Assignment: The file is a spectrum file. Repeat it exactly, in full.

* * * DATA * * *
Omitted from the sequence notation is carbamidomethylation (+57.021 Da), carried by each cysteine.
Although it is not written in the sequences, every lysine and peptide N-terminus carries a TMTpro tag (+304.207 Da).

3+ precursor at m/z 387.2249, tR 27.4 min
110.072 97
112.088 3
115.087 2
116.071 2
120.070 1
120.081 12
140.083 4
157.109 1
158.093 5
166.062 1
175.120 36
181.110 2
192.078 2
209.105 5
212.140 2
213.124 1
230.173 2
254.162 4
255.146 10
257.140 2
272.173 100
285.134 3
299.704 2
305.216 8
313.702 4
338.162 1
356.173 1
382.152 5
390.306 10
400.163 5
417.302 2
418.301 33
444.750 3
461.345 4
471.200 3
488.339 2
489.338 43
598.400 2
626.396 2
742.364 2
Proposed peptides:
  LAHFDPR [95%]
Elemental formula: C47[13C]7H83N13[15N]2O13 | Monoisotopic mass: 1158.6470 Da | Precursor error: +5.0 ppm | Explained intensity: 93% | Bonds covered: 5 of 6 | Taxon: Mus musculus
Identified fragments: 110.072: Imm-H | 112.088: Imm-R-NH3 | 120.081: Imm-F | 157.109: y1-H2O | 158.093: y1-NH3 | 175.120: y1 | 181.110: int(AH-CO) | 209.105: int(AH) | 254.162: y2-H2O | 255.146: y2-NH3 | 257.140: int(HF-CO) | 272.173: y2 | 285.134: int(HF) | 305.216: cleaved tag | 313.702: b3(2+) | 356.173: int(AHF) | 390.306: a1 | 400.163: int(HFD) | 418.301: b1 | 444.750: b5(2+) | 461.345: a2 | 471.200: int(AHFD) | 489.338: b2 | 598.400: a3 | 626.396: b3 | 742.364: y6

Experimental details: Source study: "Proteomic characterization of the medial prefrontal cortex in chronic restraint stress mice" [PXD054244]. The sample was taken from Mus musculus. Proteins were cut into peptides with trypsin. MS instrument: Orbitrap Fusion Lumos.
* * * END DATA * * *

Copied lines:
Omitted from the sequence notation is carbamidomethylation (+57.021 Da), carried by each cysteine.
Although it is not written in the sequences, every lysine and peptide N-terminus carries a TMTpro tag (+304.207 Da).

3+ precursor at m/z 387.2249, tR 27.4 min
110.072 97
112.088 3
115.087 2
116.071 2
120.070 1
120.081 12
140.083 4
157.109 1
158.093 5
166.062 1
175.120 36
181.110 2
192.078 2
209.105 5
212.140 2
213.124 1
230.173 2
254.162 4
255.146 10
257.140 2
272.173 100
285.134 3
299.704 2
305.216 8
313.702 4
338.162 1
356.173 1
382.152 5
390.306 10
400.163 5
417.302 2
418.301 33
444.750 3
461.345 4
471.200 3
488.339 2
489.338 43
598.400 2
626.396 2
742.364 2
Proposed peptides:
  LAHFDPR [95%]
Elemental formula: C47[13C]7H83N13[15N]2O13 | Monoisotopic mass: 1158.6470 Da | Precursor error: +5.0 ppm | Explained intensity: 93% | Bonds covered: 5 of 6 | Taxon: Mus musculus
Identified fragments: 110.072: Imm-H | 112.088: Imm-R-NH3 | 120.081: Imm-F | 157.109: y1-H2O | 158.093: y1-NH3 | 175.120: y1 | 181.110: int(AH-CO) | 209.105: int(AH) | 254.162: y2-H2O | 255.146: y2-NH3 | 257.140: int(HF-CO) | 272.173: y2 | 285.134: int(HF) | 305.216: cleaved tag | 313.702: b3(2+) | 356.173: int(AHF) | 390.306: a1 | 400.163: int(HFD) | 418.301: b1 | 444.750: b5(2+) | 461.345: a2 | 471.200: int(AHFD) | 489.338: b2 | 598.400: a3 | 626.396: b3 | 742.364: y6

Experimental details: Source study: "Proteomic characterization of the medial prefrontal cortex in chronic restraint stress mice" [PXD054244]. The sample was taken from Mus musculus. Proteins were cut into peptides with trypsin. MS instrument: Orbitrap Fusion Lumos.